Addiction has the insidious quality of making even the simplest things hard. When we use, we sleep poorly. We eat junk. We neglect our hygiene and even our health. We isolate from others to spend more time in the darkest corridors of our own minds.
For many of us in recovery, self-care is not exactly an old habit. But we can and do learn how to care for ourselves physically and mentally during treatment and recovery. Self-care covers a few essentials, but it will look different for each individual. They're called "essentials" for a reason, though, so self-care is incredibly important to learn.
What Is Self-Care?
Self-care means taking the time and effort to do things that improve our overall health. We all have different mental and physical health needs, but self-care generally includes managing stress, decreasing the risk of illness and addressing mental health needs. This all may sound very obvious. But you have to follow through.
Self-care on a physical level means looking after our physical needs. It can and does include various changes that help us improve our physical energy and decrease pain. Methods of physical self-care may consist of, for example ...
Balancing out physical health can be challenging. However, it can help to remember that the end result is you'll feel better (finally!). "Feeling better" can mean, broadly, simply enjoying what you are doing from moment to moment in life, but physical self-care can also include methods of addressing specific mental health disorders.
For example, a newer type of treatment called somatic intervention can help those with posttraumatic stress disorder (PTSD). The foundation of this treatment is that focusing on the body can help to improve awareness and to process trauma through the body.
Substance use disorder is very commonly paired with other mental health disorders, in addition to being a mental health disorder itself. More than one in four adults with a serious mental health disorder also has issues with addiction. Self-care for mental health varies from person to person, as we all have our own needs. But it can include some or all of the following.
Regardless of the approach we take, caring for our mental health is important. It is generally a mix of addressing underlying mental health disorders that impact our lives and improving our mood and energy levels with mental health practices.
Why Should We (Self-)Care?
Our ability to take care of ourselves plays a huge role in how we interact with ourselves and others. When we care for our mental and physical health, we can learn to be autonomous and take responsibility for our actions. As we build on this foundation, we begin to feel like we can make changes and grow. Recovery feels worthwhile when we feel good.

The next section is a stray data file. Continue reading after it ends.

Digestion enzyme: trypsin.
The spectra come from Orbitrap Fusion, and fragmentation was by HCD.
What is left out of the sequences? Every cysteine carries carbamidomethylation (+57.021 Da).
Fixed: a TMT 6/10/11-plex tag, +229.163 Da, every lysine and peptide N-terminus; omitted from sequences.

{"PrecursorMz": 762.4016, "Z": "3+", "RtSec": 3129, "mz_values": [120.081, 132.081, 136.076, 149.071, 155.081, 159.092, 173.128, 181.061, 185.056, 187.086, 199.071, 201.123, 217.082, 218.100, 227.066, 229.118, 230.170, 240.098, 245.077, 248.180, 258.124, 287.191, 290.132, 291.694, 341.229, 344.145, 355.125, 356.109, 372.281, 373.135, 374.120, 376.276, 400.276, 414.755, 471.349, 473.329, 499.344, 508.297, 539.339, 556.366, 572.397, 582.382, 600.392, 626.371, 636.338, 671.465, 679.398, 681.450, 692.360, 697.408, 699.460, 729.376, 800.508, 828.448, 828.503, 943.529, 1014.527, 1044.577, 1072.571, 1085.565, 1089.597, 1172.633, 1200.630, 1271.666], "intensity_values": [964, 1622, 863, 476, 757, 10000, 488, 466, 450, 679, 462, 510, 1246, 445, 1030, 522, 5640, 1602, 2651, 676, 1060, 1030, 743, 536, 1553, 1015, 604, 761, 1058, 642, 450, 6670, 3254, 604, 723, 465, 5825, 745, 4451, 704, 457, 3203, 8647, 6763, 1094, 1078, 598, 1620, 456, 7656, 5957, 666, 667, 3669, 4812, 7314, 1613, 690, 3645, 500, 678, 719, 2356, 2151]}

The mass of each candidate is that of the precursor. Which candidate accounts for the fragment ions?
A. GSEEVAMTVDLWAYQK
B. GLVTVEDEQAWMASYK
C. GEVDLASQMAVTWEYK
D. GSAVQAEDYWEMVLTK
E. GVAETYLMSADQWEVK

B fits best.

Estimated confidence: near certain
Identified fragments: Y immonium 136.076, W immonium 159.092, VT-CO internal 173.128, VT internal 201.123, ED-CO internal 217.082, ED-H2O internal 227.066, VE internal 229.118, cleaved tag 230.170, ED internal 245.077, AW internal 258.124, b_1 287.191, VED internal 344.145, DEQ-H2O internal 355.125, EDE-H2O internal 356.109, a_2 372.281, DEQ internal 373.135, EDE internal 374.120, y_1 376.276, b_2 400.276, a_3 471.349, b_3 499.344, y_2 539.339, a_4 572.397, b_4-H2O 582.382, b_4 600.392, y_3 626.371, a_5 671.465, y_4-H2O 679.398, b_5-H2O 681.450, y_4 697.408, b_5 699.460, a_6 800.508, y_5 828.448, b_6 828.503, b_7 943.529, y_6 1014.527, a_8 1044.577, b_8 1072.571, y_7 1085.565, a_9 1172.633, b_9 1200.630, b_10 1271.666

On the other hand, if we feel like we're still sick and stuck, it can inhibit our ability to recover. Addiction recovery takes courage and time. We must learn how to care for ourselves and trust that the changes we make will motivate us to remain sober.
Caring for ourselves is also incredibly valuable in that it can help prevent relapse. Our physical and mental health impact our mood, affecting our ability to stay sober. If co-occurring conditions such as anxiety or depression are not addressed, we may seek drugs or alcohol to self-medicate our symptoms. This can also be true for physical self-care.
Sleep, exercise and nutritional habits all impact how we feel physically and mentally. Caring for our physical health helps to improve our overall mood and energy levels. This helps us improve our focus, energy and positive thinking—all of which are important in maintaining sobriety. It's all interconnected, and it all starts with, perhaps, a delicious healthy sandwich.
It's on Us: Building on What We Learned in Treatment
Learning to care for ourselves takes time and effort. However, during and after treatment, we have already started to build a foundation. We get the tools, we learn the essentials. In treatment, we learn to take responsibility for ourselves and our actions. While we often do not like what we have chosen or how we have acted in the past, we learn to face ourselves with compassion.
Self-care is another form of taking responsibility for ourselves. It is our job to help ourselves. While support is helpful, it is ultimately up to us to recognize our needs.
Often, our loved ones want to help and may even try. We know that no one else can choose to stay sober for us or fix the issues we face. This is true of self-care as well. Others may offer help in the form of, say, going jogging with us or referring us to a mental health care professional. However, it is ultimately our choice to take advantage of the available help.
In treatment, we learn to recognize what is and is not in our control. Eating well, sleeping well, finding joy, caring for our needs: That is something in the realm of our control.